JOURNAL ARTICLE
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Overactive bladder in children. Part 2: Management.

Journal of Urology 2007 September
PURPOSE: The management of pediatric overactive bladder syndrome has relied primarily on anticholinergics and a bowel regimen. In many cases the results have been ineffective and they have frustrated many parents, patients and practitioners. We explored other treatment modalities that may be more effective than the regimens that we currently use. A thorough understanding of the causes of overactive bladder syndrome are essential to help us find the appropriate treatment for individuals.

MATERIALS AND METHODS: We looked at numerous treatment modalities that are being used for overactive bladder syndrome and matched them to a specific cause of overactive bladder syndrome that would be best suited to treat the problem. The treatment of constipation as a mainstay for pediatric overactive bladder syndrome was explored as well as its different options. New treatment modalities involving electrical stimulation were explored as well as botulinum A toxin injections.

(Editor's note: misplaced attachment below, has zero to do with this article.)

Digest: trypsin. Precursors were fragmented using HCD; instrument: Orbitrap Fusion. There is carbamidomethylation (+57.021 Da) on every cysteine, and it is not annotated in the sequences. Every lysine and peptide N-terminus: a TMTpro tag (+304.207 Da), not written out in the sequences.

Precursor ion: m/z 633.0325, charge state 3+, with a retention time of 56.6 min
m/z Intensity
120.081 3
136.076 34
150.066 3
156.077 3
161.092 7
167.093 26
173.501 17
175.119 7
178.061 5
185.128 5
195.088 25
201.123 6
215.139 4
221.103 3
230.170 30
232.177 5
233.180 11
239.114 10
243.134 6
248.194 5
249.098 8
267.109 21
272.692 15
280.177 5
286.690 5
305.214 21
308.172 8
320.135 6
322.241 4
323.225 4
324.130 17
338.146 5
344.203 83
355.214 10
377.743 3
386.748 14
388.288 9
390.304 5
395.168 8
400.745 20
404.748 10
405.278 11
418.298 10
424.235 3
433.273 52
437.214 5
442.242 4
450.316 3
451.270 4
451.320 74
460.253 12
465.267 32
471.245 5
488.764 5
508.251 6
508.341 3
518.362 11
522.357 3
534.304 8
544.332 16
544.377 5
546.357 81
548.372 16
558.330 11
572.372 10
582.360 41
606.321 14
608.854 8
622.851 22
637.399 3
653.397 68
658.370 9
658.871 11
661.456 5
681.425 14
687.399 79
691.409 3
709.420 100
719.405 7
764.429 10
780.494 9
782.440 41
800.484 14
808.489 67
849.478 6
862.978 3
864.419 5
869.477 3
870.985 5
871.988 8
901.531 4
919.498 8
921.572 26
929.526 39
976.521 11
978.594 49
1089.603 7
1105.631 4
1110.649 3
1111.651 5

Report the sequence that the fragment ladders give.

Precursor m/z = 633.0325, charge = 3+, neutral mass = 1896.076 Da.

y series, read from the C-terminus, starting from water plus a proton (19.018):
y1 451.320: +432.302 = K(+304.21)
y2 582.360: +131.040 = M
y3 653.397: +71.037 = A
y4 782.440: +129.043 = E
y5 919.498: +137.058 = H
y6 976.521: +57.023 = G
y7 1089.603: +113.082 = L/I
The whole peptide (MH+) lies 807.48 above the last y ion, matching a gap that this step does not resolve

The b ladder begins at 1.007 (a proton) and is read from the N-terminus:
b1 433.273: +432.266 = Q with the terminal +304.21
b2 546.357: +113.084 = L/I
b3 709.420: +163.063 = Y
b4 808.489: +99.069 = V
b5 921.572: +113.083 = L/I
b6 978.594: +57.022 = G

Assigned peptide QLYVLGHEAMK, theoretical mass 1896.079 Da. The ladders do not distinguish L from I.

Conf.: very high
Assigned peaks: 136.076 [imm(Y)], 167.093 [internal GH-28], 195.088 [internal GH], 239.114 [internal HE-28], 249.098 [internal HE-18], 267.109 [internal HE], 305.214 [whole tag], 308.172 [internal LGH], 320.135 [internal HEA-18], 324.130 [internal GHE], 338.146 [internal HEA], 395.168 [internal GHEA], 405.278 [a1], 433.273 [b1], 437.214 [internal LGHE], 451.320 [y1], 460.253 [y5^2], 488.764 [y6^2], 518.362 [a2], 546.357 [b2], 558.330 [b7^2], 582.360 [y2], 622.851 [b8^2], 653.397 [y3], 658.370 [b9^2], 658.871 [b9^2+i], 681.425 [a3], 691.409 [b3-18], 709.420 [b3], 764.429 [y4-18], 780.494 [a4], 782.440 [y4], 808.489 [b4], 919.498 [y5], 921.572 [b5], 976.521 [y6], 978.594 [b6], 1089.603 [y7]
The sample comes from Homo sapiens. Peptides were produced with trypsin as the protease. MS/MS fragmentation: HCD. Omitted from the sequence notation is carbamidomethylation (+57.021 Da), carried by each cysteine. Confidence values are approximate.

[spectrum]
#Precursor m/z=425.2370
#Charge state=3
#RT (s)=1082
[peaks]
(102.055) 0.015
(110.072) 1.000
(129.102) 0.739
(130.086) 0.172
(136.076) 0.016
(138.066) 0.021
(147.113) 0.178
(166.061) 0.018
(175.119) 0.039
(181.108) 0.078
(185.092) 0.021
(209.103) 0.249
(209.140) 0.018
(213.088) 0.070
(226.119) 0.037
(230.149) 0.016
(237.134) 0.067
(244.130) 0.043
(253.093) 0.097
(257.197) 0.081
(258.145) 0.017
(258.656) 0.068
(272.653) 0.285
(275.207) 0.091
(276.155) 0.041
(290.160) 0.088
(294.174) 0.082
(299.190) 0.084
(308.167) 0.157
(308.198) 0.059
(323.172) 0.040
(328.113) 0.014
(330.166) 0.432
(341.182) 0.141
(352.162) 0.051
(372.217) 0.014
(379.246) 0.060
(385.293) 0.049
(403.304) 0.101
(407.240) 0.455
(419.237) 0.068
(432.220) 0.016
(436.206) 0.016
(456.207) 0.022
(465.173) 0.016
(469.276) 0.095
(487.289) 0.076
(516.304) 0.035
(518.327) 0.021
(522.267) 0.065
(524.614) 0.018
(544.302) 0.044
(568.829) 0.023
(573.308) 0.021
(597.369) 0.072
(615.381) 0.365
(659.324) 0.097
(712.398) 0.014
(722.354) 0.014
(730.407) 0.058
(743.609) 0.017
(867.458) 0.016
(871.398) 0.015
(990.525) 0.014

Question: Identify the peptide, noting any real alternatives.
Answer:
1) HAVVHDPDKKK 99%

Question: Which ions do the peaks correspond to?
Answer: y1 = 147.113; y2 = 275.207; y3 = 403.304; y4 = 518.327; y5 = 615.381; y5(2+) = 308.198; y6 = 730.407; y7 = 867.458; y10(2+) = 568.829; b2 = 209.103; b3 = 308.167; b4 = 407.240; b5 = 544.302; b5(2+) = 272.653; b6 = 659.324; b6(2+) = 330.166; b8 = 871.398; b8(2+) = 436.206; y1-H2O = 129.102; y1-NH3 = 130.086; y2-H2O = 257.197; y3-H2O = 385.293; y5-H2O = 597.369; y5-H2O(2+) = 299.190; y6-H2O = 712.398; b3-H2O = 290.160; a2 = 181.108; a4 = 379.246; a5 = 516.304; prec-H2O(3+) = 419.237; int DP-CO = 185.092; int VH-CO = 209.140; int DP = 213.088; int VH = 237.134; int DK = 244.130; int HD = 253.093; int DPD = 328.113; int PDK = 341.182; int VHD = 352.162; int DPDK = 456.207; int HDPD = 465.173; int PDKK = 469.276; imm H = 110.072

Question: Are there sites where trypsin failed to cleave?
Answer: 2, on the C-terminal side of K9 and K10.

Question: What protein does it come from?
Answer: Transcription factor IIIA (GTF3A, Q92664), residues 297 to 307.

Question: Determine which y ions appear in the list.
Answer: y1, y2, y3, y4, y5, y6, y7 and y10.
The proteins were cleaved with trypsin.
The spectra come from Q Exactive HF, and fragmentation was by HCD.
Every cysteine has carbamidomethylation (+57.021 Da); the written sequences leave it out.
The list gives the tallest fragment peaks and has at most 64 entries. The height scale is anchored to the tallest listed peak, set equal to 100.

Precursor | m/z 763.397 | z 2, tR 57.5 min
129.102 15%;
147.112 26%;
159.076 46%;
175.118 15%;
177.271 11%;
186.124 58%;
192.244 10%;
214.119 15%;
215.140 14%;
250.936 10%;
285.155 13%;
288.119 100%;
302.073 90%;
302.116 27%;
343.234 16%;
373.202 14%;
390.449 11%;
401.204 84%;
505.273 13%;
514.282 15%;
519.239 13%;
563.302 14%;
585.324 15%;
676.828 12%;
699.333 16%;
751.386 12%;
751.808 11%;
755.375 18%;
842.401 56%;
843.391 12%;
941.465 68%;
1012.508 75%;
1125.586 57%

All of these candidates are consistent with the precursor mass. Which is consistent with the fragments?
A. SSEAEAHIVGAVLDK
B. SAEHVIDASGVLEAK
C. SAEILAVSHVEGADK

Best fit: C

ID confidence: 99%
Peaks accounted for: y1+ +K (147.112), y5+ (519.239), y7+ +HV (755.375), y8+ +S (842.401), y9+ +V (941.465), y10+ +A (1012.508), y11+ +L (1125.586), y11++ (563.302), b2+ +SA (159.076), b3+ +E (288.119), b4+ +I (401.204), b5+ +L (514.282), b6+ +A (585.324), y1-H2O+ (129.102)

RESULTS: The effectiveness of each treatment was assessed, thereby providing the reader with a foundation for choosing the appropriate treatment.

CONCLUSIONS: The treatment of pediatric overactive bladder syndrome is not as simple as placing children on anticholinergics and, if there is no response, simply saying that they will outgrow it. The causes of overactive bladder syndrome are multifactorial and a better understanding of the pathophysiology will allow us to target treatments appropriately for individuals.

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